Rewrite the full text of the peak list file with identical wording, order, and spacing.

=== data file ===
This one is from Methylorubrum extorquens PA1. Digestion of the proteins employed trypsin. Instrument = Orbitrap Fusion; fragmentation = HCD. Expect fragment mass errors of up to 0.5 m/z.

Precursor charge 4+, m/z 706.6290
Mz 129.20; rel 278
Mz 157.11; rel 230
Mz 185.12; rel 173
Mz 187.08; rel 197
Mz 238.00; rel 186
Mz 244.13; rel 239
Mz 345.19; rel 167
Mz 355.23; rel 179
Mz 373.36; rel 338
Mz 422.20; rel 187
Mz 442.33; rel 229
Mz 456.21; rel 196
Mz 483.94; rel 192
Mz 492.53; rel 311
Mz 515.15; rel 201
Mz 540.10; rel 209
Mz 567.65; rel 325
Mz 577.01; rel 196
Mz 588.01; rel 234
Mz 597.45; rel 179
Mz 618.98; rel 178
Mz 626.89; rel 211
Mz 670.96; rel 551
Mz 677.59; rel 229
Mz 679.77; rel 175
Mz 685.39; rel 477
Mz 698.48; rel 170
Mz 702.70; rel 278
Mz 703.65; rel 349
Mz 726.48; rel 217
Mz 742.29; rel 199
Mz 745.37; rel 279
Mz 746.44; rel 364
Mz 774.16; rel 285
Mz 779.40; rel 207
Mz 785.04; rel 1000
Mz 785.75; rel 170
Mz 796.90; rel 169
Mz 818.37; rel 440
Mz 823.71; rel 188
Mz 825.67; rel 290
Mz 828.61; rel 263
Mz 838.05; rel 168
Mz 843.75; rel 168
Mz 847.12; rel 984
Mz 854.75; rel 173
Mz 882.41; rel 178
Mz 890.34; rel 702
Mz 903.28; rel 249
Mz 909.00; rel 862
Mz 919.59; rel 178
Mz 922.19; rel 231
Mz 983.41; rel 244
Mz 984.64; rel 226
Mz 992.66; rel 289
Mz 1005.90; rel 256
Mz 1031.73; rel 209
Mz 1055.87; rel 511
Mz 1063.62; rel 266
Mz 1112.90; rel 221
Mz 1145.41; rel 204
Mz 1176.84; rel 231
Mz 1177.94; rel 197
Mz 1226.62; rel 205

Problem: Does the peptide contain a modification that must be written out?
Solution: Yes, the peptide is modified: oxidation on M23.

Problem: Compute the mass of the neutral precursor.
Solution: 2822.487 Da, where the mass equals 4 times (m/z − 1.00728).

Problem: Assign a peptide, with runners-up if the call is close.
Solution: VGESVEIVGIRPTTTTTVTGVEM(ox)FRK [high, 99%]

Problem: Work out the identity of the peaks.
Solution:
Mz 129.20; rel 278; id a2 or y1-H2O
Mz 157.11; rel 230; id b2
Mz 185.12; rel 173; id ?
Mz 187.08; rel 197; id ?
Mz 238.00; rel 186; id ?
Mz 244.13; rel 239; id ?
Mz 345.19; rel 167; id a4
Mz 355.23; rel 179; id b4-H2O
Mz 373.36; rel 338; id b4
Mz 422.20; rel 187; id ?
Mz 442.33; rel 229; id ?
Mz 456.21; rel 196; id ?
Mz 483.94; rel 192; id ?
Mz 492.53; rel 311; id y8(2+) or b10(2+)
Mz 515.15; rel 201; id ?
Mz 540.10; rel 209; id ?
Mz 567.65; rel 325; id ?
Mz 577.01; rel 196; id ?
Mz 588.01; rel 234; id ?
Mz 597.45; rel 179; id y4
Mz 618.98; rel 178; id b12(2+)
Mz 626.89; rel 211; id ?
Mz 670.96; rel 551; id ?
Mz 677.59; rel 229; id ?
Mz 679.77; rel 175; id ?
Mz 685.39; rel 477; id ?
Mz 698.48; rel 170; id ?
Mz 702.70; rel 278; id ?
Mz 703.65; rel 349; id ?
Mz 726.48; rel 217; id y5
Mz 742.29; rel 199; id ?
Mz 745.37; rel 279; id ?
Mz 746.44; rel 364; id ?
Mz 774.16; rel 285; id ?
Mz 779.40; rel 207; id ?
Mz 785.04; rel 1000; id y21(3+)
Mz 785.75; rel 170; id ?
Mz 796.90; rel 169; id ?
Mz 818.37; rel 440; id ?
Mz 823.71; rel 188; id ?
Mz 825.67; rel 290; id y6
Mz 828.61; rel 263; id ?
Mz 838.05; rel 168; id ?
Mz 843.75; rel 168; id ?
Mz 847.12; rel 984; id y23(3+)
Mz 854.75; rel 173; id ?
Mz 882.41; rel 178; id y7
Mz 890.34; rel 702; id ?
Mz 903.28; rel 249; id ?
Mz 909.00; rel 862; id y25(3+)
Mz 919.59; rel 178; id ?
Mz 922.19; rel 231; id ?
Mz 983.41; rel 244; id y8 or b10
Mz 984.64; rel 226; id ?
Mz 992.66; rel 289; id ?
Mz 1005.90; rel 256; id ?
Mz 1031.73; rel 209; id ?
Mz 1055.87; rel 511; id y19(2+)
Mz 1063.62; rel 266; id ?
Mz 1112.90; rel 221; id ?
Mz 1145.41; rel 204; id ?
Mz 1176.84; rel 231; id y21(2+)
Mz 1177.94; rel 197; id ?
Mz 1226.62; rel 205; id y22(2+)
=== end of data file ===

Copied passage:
This one is from Methylorubrum extorquens PA1. Digestion of the proteins employed trypsin. Instrument = Orbitrap Fusion; fragmentation = HCD. Expect fragment mass errors of up to 0.5 m/z.

Precursor charge 4+, m/z 706.6290
Mz 129.20; rel 278
Mz 157.11; rel 230
Mz 185.12; rel 173
Mz 187.08; rel 197
Mz 238.00; rel 186
Mz 244.13; rel 239
Mz 345.19; rel 167
Mz 355.23; rel 179
Mz 373.36; rel 338
Mz 422.20; rel 187
Mz 442.33; rel 229
Mz 456.21; rel 196
Mz 483.94; rel 192
Mz 492.53; rel 311
Mz 515.15; rel 201
Mz 540.10; rel 209
Mz 567.65; rel 325
Mz 577.01; rel 196
Mz 588.01; rel 234
Mz 597.45; rel 179
Mz 618.98; rel 178
Mz 626.89; rel 211
Mz 670.96; rel 551
Mz 677.59; rel 229
Mz 679.77; rel 175
Mz 685.39; rel 477
Mz 698.48; rel 170
Mz 702.70; rel 278
Mz 703.65; rel 349
Mz 726.48; rel 217
Mz 742.29; rel 199
Mz 745.37; rel 279
Mz 746.44; rel 364
Mz 774.16; rel 285
Mz 779.40; rel 207
Mz 785.04; rel 1000
Mz 785.75; rel 170
Mz 796.90; rel 169
Mz 818.37; rel 440
Mz 823.71; rel 188
Mz 825.67; rel 290
Mz 828.61; rel 263
Mz 838.05; rel 168
Mz 843.75; rel 168
Mz 847.12; rel 984
Mz 854.75; rel 173
Mz 882.41; rel 178
Mz 890.34; rel 702
Mz 903.28; rel 249
Mz 909.00; rel 862
Mz 919.59; rel 178
Mz 922.19; rel 231
Mz 983.41; rel 244
Mz 984.64; rel 226
Mz 992.66; rel 289
Mz 1005.90; rel 256
Mz 1031.73; rel 209
Mz 1055.87; rel 511
Mz 1063.62; rel 266
Mz 1112.90; rel 221
Mz 1145.41; rel 204
Mz 1176.84; rel 231
Mz 1177.94; rel 197
Mz 1226.62; rel 205

Problem: Does the peptide contain a modification that must be written out?
Solution: Yes, the peptide is modified: oxidation on M23.

Problem: Compute the mass of the neutral precursor.
Solution: 2822.487 Da, where the mass equals 4 times (m/z − 1.00728).

Problem: Assign a peptide, with runners-up if the call is close.
Solution: VGESVEIVGIRPTTTTTVTGVEM(ox)FRK [high, 99%]

Problem: Work out the identity of the peaks.
Solution:
Mz 129.20; rel 278; id a2 or y1-H2O
Mz 157.11; rel 230; id b2
Mz 185.12; rel 173; id ?
Mz 187.08; rel 197; id ?
Mz 238.00; rel 186; id ?
Mz 244.13; rel 239; id ?
Mz 345.19; rel 167; id a4
Mz 355.23; rel 179; id b4-H2O
Mz 373.36; rel 338; id b4
Mz 422.20; rel 187; id ?
Mz 442.33; rel 229; id ?
Mz 456.21; rel 196; id ?
Mz 483.94; rel 192; id ?
Mz 492.53; rel 311; id y8(2+) or b10(2+)
Mz 515.15; rel 201; id ?
Mz 540.10; rel 209; id ?
Mz 567.65; rel 325; id ?
Mz 577.01; rel 196; id ?
Mz 588.01; rel 234; id ?
Mz 597.45; rel 179; id y4
Mz 618.98; rel 178; id b12(2+)
Mz 626.89; rel 211; id ?
Mz 670.96; rel 551; id ?
Mz 677.59; rel 229; id ?
Mz 679.77; rel 175; id ?
Mz 685.39; rel 477; id ?
Mz 698.48; rel 170; id ?
Mz 702.70; rel 278; id ?
Mz 703.65; rel 349; id ?
Mz 726.48; rel 217; id y5
Mz 742.29; rel 199; id ?
Mz 745.37; rel 279; id ?
Mz 746.44; rel 364; id ?
Mz 774.16; rel 285; id ?
Mz 779.40; rel 207; id ?
Mz 785.04; rel 1000; id y21(3+)
Mz 785.75; rel 170; id ?
Mz 796.90; rel 169; id ?
Mz 818.37; rel 440; id ?
Mz 823.71; rel 188; id ?
Mz 825.67; rel 290; id y6
Mz 828.61; rel 263; id ?
Mz 838.05; rel 168; id ?
Mz 843.75; rel 168; id ?
Mz 847.12; rel 984; id y23(3+)
Mz 854.75; rel 173; id ?
Mz 882.41; rel 178; id y7
Mz 890.34; rel 702; id ?
Mz 903.28; rel 249; id ?
Mz 909.00; rel 862; id y25(3+)
Mz 919.59; rel 178; id ?
Mz 922.19; rel 231; id ?
Mz 983.41; rel 244; id y8 or b10
Mz 984.64; rel 226; id ?
Mz 992.66; rel 289; id ?
Mz 1005.90; rel 256; id ?
Mz 1031.73; rel 209; id ?
Mz 1055.87; rel 511; id y19(2+)
Mz 1063.62; rel 266; id ?
Mz 1112.90; rel 221; id ?
Mz 1145.41; rel 204; id ?
Mz 1176.84; rel 231; id y21(2+)
Mz 1177.94; rel 197; id ?
Mz 1226.62; rel 205; id y22(2+)